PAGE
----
Thirteen-year-old Theodora Tenpenny doesn’t have it easy. The sudden death of Jack, her beloved grandfather, has left Theo with less than $500.00 in the bank account and no chance of more money coming in, and Theo’s mother is well on her way to blowing it all on expensive teas. So Jack’s dying words to “look under the egg” and a mention of “treasure” spur Theo to discover the secret behind her museum security guard grandfather’s very first painting–an egg, which has been displayed above the mantle in their house as long as she can remember. Does she have a valuable long lost painting by a master on her hands? And if so, where on earth did it come from and how on earth did Jack get it?

With some help from a couple of new friends, Theo explores New York and delves into her grandfather’s past and the history of one of the most famous artists in the world.

Part mystery, part adventure, and part tale of friendship and family, art and history, Under the Egg is well worth a read for fans of The Mixed-Up Files of Mrs. Basil E. Frankweiler!

Reviewed by: Lara (Haggard Library)

 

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Charlotte and Wilbur

June 26, 2014

Charlotte talks to her snail friend Wilbur at the Haggard Library!

The Mischievians by William Joyce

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The Great Day

June 24, 2014

3-5years2The Great Day

By Taro Gomi

The boy is awake first, then the alarm, then the dog, but everyone else is asleep. He’s the first to eat and dress and brush his teeth. Follow his great day as he’s the first to do many things, both good and bad. Though he’s the first to get into a fight, he’s also the first to make up with his friend. Because his day is so busy, he’s also the first to go home and get tired.

Originally published in Japan in 1984, this is the first time The Great Day has been printed in America. Using simple language and vibrant illustrations, Taro Gomi captures the action and excitement found in young children.

Recommended for ages 3-5.

Nicki P.  (Schimelpfenig)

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If You Were a Panda Bear

June 20, 2014

If You Were a Panda Bear

Wendell and Florence Minor

 

What kind of bear enjoys catching fish? Which one eats bamboo? This beautiful picture book’s rhyming text will introduce your little one to many kinds of bears, from panda bear to spectacled bear. The illustrations in this charming read are vivid and captivating, and should keep your young reader happily engaged.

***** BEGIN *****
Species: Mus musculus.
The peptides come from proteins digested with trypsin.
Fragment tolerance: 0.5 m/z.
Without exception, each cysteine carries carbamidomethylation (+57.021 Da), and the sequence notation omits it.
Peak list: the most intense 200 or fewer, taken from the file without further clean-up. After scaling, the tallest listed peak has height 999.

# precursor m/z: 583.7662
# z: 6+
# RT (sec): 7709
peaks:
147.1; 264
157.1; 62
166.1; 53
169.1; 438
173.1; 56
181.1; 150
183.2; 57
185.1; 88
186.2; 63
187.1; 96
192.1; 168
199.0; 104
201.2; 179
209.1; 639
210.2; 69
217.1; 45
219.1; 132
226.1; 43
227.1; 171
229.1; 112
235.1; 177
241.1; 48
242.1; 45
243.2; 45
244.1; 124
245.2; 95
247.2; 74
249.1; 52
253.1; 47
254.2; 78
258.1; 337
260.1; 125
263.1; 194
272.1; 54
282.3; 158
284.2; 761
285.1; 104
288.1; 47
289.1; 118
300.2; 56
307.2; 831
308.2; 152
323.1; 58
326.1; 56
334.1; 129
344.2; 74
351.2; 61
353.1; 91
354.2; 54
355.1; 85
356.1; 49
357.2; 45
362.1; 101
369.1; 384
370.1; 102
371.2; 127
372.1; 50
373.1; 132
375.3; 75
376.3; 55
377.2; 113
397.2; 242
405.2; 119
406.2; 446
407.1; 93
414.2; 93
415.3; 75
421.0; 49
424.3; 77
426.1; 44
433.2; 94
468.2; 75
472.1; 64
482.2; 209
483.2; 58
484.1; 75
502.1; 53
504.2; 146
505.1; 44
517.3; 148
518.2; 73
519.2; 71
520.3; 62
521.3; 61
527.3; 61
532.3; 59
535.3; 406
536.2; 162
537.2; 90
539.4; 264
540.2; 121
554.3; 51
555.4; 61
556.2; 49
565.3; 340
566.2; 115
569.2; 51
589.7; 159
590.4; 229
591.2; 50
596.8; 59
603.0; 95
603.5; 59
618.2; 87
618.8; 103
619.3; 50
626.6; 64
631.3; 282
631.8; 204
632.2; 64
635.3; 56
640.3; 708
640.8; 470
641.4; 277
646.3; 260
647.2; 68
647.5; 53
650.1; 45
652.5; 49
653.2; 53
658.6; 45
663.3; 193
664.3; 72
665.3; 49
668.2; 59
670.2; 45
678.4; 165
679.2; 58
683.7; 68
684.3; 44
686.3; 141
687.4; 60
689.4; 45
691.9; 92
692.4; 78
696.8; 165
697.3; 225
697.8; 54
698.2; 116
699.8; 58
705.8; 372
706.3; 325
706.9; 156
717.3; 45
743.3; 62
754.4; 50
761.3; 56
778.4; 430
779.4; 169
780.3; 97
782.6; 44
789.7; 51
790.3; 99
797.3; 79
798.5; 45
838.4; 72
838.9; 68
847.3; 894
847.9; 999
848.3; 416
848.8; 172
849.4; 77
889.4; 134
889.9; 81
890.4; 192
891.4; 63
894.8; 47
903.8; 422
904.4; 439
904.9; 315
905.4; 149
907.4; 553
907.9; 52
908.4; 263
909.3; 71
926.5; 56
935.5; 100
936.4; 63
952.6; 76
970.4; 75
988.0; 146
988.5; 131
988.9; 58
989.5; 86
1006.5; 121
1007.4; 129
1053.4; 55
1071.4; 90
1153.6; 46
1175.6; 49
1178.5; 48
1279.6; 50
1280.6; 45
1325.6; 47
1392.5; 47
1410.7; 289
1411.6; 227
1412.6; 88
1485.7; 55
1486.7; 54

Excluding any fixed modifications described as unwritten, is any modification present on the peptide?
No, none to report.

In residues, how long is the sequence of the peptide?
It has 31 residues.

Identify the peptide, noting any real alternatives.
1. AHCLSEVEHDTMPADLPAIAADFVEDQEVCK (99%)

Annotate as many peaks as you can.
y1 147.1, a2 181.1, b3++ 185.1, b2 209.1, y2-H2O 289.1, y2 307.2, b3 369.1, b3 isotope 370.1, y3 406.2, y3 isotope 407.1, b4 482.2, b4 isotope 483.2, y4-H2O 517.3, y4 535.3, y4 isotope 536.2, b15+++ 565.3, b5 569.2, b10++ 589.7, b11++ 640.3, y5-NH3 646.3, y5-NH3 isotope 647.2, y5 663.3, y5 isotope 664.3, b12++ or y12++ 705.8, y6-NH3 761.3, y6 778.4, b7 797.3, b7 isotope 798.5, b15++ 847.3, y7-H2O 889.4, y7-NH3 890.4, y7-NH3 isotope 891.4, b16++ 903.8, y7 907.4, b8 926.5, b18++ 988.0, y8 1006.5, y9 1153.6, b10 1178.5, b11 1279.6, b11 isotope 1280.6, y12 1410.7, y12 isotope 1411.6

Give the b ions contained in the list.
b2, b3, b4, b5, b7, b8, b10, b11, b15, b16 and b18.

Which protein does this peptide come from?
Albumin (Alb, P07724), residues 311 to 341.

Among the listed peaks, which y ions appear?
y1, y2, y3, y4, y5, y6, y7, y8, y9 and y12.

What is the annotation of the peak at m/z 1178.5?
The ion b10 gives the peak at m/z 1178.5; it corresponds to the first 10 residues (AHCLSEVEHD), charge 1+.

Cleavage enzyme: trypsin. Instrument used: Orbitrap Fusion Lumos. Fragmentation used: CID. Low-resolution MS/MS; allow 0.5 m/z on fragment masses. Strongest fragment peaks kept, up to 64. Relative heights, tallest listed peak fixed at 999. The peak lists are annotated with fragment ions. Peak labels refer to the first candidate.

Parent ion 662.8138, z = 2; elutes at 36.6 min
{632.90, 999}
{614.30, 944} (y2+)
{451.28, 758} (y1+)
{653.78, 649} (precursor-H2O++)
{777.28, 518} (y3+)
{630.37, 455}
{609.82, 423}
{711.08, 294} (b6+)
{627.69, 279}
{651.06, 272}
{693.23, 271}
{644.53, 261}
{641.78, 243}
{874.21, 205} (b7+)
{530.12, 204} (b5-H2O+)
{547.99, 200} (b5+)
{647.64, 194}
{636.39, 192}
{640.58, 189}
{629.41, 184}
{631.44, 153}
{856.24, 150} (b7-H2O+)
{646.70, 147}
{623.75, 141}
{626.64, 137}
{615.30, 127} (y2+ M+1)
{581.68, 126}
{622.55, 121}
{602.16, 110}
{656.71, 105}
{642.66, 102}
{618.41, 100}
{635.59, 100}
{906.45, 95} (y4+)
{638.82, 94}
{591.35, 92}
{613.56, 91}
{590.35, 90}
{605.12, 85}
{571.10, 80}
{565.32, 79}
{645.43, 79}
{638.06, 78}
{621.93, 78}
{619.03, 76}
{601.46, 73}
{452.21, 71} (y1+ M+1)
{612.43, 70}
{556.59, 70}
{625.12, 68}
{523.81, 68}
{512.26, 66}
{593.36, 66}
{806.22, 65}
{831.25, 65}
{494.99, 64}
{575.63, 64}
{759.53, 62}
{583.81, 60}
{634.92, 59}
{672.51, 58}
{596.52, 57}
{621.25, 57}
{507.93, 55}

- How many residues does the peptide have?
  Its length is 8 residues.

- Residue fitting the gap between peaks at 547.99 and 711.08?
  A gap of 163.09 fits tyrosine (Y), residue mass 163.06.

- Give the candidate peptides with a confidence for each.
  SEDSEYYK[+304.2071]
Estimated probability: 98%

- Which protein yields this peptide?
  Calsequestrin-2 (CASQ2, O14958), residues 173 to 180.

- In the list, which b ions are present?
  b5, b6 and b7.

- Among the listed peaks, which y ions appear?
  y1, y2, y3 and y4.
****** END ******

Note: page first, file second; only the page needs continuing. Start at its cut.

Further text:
The ending is an absolute delight, but I won’t spoil it for you.  Check out this lovely book and find out for yourself.  Happy reading!

 

 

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The Miniature World of Marvin & James

June 13, 2014

The Miniature World of Marvin & James written by Elise Broach and illustrated by Kelly Murphy

This beginning chapter book (with really large text size and plenty of sepia-toned drawings) is quirkily charming and perfect for a reader just starting chapter books.

It features characters from the author’s novel, Masterpiece, which I have not read, so this was my first introduction to the boy James and his best-buddy beetle named Marvin. In this story, James goes away for a week so Marvin is forced to play with beetle cousin, Elaine. Their adventure inside a pencil sharpener where they frolic in pencil shavings and nearly get caught, is great fun!

This is the first in a new series.  I am looking forward to reading more.

If you think you or your child would like this book, leave a message in the comments section below for a chance to win a free, hardback copy of the book!  One winner will be chosen at random on Friday, June 20, 2014.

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The Islands of Chaldea

June 12, 2014

The Islands of Chaldea

Diana Wynne Jones and Ursula Jones

The Islands of Chaldea is a fun adventure about a girl named Aileen who comes from a magical family. As a part of initiation she is to go into a cave and have a vision but alas no vision comes. She begins to believe she lacks magical powers. However, she soon finds herself on a quest with her Aunt Beck, Prince Ivar, Ogo (the servant to Prince Ivar) to find Ivar’s older brother and Aileen’s father who have been kidnapped. In order to get to the fifth island they must take at least one person from each of the other four islands. Along the way Aunt Beck gets cursed, they meet Aileen’s father’s relatives and have a grand adventure. This is a story that will make you laugh and read until you finish!

For ages 8-12 years old

Reviewed by April (Parr Library)